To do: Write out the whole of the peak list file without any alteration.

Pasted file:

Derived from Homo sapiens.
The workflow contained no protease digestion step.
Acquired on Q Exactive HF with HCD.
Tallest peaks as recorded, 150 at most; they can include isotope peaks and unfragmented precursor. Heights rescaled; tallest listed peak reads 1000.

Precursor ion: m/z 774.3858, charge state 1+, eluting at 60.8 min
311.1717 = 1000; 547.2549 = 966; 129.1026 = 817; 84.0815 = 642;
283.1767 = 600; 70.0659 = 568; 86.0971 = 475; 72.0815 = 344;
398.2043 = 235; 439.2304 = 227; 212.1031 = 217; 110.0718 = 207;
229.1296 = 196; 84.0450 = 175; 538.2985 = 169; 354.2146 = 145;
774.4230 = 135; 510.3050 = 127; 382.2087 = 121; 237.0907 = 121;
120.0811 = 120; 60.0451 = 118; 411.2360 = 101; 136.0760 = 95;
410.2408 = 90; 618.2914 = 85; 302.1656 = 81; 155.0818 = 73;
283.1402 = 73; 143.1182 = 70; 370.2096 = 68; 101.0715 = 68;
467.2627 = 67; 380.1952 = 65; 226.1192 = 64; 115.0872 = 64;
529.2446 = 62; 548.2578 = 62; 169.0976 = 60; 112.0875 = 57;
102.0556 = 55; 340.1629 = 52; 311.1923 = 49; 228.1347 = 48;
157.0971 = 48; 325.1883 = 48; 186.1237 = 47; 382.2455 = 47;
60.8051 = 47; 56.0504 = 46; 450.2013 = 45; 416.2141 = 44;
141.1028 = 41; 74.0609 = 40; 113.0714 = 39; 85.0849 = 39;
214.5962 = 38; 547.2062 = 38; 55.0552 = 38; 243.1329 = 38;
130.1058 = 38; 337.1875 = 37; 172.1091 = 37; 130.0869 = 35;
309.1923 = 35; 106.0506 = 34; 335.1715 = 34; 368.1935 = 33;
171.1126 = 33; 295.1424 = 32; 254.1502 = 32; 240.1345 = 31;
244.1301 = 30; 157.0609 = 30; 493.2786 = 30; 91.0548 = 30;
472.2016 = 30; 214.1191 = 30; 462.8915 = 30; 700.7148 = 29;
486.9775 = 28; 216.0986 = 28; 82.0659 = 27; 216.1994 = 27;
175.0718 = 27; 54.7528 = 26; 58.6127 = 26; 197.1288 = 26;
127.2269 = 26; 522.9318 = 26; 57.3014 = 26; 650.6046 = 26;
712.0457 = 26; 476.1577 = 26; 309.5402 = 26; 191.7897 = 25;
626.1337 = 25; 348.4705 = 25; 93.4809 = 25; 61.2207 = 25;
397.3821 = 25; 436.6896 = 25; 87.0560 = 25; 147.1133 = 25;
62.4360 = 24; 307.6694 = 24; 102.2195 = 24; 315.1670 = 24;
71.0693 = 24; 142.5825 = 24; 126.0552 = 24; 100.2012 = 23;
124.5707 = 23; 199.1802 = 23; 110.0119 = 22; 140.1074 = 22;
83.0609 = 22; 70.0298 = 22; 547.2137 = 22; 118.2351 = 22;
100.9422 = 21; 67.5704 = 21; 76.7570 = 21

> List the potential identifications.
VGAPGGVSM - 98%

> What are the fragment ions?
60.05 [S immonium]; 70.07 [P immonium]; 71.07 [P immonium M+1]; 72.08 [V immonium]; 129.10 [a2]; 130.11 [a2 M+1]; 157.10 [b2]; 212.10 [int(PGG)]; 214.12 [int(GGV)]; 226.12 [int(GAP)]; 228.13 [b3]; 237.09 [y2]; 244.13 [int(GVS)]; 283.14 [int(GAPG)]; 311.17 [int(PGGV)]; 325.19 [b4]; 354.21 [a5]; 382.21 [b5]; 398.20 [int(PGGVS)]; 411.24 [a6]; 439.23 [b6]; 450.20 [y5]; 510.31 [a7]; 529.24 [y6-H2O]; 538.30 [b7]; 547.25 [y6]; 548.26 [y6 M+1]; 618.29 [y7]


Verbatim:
Derived from Homo sapiens.
The workflow contained no protease digestion step.
Acquired on Q Exactive HF with HCD.
Tallest peaks as recorded, 150 at most; they can include isotope peaks and unfragmented precursor. Heights rescaled; tallest listed peak reads 1000.

Precursor ion: m/z 774.3858, charge state 1+, eluting at 60.8 min
311.1717 = 1000; 547.2549 = 966; 129.1026 = 817; 84.0815 = 642;
283.1767 = 600; 70.0659 = 568; 86.0971 = 475; 72.0815 = 344;
398.2043 = 235; 439.2304 = 227; 212.1031 = 217; 110.0718 = 207;
229.1296 = 196; 84.0450 = 175; 538.2985 = 169; 354.2146 = 145;
774.4230 = 135; 510.3050 = 127; 382.2087 = 121; 237.0907 = 121;
120.0811 = 120; 60.0451 = 118; 411.2360 = 101; 136.0760 = 95;
410.2408 = 90; 618.2914 = 85; 302.1656 = 81; 155.0818 = 73;
283.1402 = 73; 143.1182 = 70; 370.2096 = 68; 101.0715 = 68;
467.2627 = 67; 380.1952 = 65; 226.1192 = 64; 115.0872 = 64;
529.2446 = 62; 548.2578 = 62; 169.0976 = 60; 112.0875 = 57;
102.0556 = 55; 340.1629 = 52; 311.1923 = 49; 228.1347 = 48;
157.0971 = 48; 325.1883 = 48; 186.1237 = 47; 382.2455 = 47;
60.8051 = 47; 56.0504 = 46; 450.2013 = 45; 416.2141 = 44;
141.1028 = 41; 74.0609 = 40; 113.0714 = 39; 85.0849 = 39;
214.5962 = 38; 547.2062 = 38; 55.0552 = 38; 243.1329 = 38;
130.1058 = 38; 337.1875 = 37; 172.1091 = 37; 130.0869 = 35;
309.1923 = 35; 106.0506 = 34; 335.1715 = 34; 368.1935 = 33;
171.1126 = 33; 295.1424 = 32; 254.1502 = 32; 240.1345 = 31;
244.1301 = 30; 157.0609 = 30; 493.2786 = 30; 91.0548 = 30;
472.2016 = 30; 214.1191 = 30; 462.8915 = 30; 700.7148 = 29;
486.9775 = 28; 216.0986 = 28; 82.0659 = 27; 216.1994 = 27;
175.0718 = 27; 54.7528 = 26; 58.6127 = 26; 197.1288 = 26;
127.2269 = 26; 522.9318 = 26; 57.3014 = 26; 650.6046 = 26;
712.0457 = 26; 476.1577 = 26; 309.5402 = 26; 191.7897 = 25;
626.1337 = 25; 348.4705 = 25; 93.4809 = 25; 61.2207 = 25;
397.3821 = 25; 436.6896 = 25; 87.0560 = 25; 147.1133 = 25;
62.4360 = 24; 307.6694 = 24; 102.2195 = 24; 315.1670 = 24;
71.0693 = 24; 142.5825 = 24; 126.0552 = 24; 100.2012 = 23;
124.5707 = 23; 199.1802 = 23; 110.0119 = 22; 140.1074 = 22;
83.0609 = 22; 70.0298 = 22; 547.2137 = 22; 118.2351 = 22;
100.9422 = 21; 67.5704 = 21; 76.7570 = 21

> List the potential identifications.
VGAPGGVSM - 98%

> What are the fragment ions?
60.05 [S immonium]; 70.07 [P immonium]; 71.07 [P immonium M+1]; 72.08 [V immonium]; 129.10 [a2]; 130.11 [a2 M+1]; 157.10 [b2]; 212.10 [int(PGG)]; 214.12 [int(GGV)]; 226.12 [int(GAP)]; 228.13 [b3]; 237.09 [y2]; 244.13 [int(GVS)]; 283.14 [int(GAPG)]; 311.17 [int(PGGV)]; 325.19 [b4]; 354.21 [a5]; 382.21 [b5]; 398.20 [int(PGGVS)]; 411.24 [a6]; 439.23 [b6]; 450.20 [y5]; 510.31 [a7]; 529.24 [y6-H2O]; 538.30 [b7]; 547.25 [y6]; 548.26 [y6 M+1]; 618.29 [y7]